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Part 19#36

Public SAN certificate | Deprecated
support in the internal server name |
Part 19#36

In the current article, we will review the subject of – “Invalid Fully Qualified Domain
Names” in SAN certificate.
The interesting thing is that at the current time (2014), there is not too much public
information about this subject, but although this subject seems to be minor and
not “cool”, the Implications of this new standard could be quite dramatic and
serious.
Allowing myself to be a little dramatic, I relate to the new public certificate standard
as the- “The revolution of 1 November 2015”.

Written by Eyal Doron | o365info.com | Copyright © 2012-2015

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Part 19#36

As of the date of – 1 November 2015, there will be no option to enroll in a new
public certificate or renew existing public certificate that includes Non-unique
names.
In other words – you will not be able to publish internal or external host who
provides a specific service by using a certificate that includes Non-unique names.
And as usual, in this stage, there are many relevant questions that could appear:
Q1. What is the meaning of Invalid Fully Qualified Domain Names?
Q2. What is the meaning of Non-unique names?
Q3. What are the relations or the connection to SAN certificate?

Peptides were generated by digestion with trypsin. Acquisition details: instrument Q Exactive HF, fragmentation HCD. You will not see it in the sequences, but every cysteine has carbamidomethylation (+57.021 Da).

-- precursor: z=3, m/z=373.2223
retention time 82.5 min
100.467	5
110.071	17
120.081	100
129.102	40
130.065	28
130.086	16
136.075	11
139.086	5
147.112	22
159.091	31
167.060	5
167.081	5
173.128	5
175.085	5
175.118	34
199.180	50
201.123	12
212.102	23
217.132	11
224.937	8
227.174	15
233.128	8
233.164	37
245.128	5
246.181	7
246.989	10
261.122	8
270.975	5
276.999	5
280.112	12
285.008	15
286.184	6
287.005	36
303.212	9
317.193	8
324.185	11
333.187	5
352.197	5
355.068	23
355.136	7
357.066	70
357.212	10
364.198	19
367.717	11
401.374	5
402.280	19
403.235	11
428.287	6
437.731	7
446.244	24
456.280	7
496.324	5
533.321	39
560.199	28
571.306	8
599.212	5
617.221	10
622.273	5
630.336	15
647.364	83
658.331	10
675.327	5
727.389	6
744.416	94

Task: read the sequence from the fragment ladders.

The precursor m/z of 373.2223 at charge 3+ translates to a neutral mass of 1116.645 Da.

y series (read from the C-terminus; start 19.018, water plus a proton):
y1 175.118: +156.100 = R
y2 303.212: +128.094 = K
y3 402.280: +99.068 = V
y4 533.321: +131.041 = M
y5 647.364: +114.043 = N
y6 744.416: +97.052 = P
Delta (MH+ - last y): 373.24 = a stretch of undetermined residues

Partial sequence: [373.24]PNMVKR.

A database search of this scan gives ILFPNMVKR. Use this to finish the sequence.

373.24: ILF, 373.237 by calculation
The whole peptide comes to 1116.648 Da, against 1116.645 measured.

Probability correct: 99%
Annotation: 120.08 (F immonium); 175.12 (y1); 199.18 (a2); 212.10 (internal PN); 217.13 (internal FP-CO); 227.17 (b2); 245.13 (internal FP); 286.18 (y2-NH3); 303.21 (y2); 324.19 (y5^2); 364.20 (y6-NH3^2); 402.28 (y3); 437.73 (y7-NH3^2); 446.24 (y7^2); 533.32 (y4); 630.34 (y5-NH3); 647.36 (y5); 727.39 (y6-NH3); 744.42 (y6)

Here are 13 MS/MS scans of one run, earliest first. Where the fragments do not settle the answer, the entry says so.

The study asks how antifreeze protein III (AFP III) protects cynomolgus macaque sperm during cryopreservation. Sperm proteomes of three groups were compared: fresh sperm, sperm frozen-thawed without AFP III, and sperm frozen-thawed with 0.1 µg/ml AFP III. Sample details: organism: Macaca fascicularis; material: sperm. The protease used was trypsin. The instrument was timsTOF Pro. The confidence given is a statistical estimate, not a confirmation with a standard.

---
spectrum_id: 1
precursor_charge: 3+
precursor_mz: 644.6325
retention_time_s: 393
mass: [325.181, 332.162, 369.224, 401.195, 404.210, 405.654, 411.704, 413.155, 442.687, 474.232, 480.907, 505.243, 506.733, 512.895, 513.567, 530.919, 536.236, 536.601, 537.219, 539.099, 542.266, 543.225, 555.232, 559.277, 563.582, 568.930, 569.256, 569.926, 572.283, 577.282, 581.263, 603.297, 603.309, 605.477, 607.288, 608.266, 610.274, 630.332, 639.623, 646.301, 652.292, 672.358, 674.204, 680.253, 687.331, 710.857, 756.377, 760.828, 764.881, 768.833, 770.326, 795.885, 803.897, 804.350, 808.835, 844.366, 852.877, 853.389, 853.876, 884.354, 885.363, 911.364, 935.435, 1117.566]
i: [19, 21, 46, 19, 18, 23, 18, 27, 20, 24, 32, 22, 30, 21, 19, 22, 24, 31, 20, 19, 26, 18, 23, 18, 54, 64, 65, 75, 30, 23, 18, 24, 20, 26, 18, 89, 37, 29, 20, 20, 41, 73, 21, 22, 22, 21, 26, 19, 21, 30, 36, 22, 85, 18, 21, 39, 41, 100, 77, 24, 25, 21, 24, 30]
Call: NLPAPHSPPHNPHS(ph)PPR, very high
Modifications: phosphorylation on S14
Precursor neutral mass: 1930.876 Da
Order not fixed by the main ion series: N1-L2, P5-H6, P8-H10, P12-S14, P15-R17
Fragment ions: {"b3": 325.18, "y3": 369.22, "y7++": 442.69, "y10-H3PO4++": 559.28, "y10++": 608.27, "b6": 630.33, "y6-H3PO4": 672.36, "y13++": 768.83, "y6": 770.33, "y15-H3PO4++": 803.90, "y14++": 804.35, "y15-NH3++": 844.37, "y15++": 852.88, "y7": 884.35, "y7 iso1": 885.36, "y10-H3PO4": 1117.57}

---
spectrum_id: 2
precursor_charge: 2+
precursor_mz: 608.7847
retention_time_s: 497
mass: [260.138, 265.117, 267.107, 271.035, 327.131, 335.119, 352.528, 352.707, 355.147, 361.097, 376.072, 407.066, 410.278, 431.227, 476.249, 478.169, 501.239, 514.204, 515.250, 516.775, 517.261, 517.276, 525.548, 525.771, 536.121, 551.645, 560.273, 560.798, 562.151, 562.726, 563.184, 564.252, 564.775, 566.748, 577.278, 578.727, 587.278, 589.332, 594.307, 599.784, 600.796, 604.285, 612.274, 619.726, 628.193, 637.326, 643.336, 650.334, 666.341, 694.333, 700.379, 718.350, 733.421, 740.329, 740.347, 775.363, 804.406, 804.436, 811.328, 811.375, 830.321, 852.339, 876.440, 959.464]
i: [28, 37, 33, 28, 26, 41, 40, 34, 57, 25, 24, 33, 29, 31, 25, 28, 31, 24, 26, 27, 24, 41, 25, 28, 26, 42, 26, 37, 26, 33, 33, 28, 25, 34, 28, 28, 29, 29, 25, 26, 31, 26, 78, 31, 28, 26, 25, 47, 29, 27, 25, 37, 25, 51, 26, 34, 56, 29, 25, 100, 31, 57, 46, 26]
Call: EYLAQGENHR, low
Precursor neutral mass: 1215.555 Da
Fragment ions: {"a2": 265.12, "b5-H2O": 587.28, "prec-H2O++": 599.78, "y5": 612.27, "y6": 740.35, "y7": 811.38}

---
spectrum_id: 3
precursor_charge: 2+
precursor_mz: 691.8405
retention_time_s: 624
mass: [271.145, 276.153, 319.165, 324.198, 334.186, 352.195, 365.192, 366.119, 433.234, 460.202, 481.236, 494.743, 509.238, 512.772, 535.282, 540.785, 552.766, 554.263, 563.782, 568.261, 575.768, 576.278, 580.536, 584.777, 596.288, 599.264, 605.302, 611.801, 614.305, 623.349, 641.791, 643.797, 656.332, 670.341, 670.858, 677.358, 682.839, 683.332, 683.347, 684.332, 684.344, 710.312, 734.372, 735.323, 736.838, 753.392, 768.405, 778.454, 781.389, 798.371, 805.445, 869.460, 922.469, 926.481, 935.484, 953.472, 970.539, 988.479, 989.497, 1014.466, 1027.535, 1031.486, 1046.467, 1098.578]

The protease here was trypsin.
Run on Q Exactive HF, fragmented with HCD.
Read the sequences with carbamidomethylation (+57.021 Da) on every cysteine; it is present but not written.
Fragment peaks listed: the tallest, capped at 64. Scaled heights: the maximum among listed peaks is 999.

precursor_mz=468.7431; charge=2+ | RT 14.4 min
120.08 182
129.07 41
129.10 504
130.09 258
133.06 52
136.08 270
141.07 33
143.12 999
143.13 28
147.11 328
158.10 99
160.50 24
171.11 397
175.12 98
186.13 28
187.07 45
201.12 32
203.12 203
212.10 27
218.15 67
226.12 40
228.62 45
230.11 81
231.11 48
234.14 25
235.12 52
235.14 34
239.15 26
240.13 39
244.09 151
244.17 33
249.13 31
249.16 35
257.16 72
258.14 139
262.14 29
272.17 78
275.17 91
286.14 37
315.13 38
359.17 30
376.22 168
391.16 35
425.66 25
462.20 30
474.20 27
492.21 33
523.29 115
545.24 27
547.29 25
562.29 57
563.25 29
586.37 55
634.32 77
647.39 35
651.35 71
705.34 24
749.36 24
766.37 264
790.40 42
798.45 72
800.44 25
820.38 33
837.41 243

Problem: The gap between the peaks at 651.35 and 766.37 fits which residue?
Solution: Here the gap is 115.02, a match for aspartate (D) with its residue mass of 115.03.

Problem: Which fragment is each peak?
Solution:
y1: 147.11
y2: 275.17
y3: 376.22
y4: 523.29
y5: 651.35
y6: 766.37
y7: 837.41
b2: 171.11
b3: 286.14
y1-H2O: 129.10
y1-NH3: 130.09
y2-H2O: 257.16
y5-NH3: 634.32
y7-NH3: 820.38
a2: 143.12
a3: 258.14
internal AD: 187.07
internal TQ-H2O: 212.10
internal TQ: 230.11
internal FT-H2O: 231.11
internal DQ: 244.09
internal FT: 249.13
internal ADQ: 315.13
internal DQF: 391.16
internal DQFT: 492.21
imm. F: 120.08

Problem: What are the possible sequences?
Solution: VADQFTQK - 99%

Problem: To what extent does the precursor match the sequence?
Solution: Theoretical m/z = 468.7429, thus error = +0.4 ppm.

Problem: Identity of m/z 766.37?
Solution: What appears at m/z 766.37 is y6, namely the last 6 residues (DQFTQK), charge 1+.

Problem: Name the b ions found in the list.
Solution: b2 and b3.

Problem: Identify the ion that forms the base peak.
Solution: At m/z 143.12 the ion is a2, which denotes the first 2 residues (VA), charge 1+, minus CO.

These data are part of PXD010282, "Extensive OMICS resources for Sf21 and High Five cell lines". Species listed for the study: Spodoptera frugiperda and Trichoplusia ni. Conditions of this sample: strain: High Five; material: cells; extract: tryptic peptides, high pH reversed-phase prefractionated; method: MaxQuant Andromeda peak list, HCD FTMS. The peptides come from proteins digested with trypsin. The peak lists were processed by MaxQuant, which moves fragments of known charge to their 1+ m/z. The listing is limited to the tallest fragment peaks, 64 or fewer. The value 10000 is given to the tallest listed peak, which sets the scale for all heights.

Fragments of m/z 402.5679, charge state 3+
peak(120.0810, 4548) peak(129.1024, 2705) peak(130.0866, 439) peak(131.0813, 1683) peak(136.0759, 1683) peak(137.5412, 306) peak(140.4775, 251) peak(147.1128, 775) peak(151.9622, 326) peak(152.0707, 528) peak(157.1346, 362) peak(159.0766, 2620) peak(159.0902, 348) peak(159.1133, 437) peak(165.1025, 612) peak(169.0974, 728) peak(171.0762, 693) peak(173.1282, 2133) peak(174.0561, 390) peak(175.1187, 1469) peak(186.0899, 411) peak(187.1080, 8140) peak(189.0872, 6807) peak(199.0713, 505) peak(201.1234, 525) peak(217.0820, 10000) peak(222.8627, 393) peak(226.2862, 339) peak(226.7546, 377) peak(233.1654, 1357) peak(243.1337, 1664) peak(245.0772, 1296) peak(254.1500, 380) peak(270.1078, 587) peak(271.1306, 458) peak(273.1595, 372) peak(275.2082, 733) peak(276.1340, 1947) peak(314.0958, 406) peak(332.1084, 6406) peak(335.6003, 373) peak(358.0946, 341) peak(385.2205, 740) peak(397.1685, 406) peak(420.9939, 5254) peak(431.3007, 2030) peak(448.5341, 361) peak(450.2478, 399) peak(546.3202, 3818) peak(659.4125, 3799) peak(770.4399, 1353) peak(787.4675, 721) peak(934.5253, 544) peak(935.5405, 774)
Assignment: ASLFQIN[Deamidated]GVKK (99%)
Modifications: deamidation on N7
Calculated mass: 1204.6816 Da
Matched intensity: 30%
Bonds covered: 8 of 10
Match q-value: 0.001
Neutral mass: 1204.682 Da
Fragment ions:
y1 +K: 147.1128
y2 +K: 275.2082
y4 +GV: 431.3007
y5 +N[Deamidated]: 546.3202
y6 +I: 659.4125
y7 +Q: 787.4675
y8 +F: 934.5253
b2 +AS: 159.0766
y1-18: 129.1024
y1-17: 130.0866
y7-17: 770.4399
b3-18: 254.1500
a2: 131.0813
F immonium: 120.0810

Q4. To what organization services, and infrastructures does this issue relate?
Q5. How to prepare myself for this change?
I will try to answer some of this question in details in the following section, but,
regarding question number 4 – “To what organization services and infrastructures
does this issue relate”, is important to emphasize that this subject is huge, and the
answer can relate to Dozens or even hundreds of different services but in the
current article I relate mainly to the Microsoft Exchange server infrastructure.

Written by Eyal Doron | o365info.com | Copyright © 2012-2015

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Part 19#36

Regarding question number 5 – the “how part” answer appears in more details in
the former article – Exchange infrastructure | Implementing single domain
namespace scheme | Part 2#2 | Part 18#36
Note – despite the “declaration” about the relevance of the Exchange infrastructure,
most of the information is relevant for any other infrastructure and even for nonMicrosoft operating systems.
WHY SHOULD I CARE ABOUT THE SUBJECT OF – PUBLIC SAN
CERTIFICATE | DEPRECATED SUPPORT IN – INTERNAL SERVER NAME?
(NON-UNIQUE NAMES)?
As mentioned, the subject at the end of support for the Internal server name in the
Public SAN certificate, doesn’t make too much noise, but it is a very important
subject that relates to the most basic organizing services and infrastructure begging
with the websites, Exchange infrastructure and much more.
Q: In the case that I would prefer to ignore this subject, what could be the
consequence?
A: I’m not a prophet, but I can predict that the consequence could be begging from
annoying, up to be catastrophic.